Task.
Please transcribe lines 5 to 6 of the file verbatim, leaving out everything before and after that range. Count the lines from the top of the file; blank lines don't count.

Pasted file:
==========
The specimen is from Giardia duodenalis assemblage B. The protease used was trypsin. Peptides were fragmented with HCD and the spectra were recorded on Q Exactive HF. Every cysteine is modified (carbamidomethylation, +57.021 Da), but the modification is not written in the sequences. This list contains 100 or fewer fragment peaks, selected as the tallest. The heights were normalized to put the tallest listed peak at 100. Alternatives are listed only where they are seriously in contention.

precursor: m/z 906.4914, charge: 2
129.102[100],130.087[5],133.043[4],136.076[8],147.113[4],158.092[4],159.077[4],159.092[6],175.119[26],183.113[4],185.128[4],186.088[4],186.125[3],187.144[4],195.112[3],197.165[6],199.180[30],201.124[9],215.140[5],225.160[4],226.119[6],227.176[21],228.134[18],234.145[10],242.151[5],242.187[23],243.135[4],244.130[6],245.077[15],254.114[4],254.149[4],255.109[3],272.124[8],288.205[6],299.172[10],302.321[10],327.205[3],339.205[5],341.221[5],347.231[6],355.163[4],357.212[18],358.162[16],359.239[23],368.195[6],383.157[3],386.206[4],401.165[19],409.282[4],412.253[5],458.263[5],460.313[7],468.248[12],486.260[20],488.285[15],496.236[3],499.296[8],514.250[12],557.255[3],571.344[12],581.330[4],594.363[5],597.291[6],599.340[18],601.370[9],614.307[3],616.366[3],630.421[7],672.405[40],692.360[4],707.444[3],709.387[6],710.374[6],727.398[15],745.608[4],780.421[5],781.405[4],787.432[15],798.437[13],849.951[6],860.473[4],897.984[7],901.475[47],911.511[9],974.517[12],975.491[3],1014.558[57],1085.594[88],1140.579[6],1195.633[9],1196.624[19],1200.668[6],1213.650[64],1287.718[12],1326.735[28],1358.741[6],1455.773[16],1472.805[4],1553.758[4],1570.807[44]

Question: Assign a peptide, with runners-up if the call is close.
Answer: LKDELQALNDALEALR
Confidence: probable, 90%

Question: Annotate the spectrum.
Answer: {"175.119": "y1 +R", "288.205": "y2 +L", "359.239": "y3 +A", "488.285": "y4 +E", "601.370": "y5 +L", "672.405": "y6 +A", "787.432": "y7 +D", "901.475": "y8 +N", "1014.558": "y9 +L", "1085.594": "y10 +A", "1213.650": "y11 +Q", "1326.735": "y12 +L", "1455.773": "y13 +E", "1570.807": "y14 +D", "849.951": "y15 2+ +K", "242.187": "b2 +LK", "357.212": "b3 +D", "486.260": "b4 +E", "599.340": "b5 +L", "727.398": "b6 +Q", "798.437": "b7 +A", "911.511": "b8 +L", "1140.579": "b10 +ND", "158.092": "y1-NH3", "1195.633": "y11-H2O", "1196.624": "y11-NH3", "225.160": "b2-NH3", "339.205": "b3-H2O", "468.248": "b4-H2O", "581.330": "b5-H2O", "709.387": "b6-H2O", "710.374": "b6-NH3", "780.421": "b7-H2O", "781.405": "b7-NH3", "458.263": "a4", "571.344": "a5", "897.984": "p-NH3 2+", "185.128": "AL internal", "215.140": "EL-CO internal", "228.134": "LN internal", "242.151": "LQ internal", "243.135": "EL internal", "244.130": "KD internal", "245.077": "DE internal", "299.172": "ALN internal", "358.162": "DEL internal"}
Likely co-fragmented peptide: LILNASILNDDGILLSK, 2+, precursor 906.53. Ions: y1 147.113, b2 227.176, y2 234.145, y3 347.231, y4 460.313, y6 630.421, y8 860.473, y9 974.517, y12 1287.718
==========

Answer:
Answer: LKDELQALNDALEALR
Confidence: probable, 90%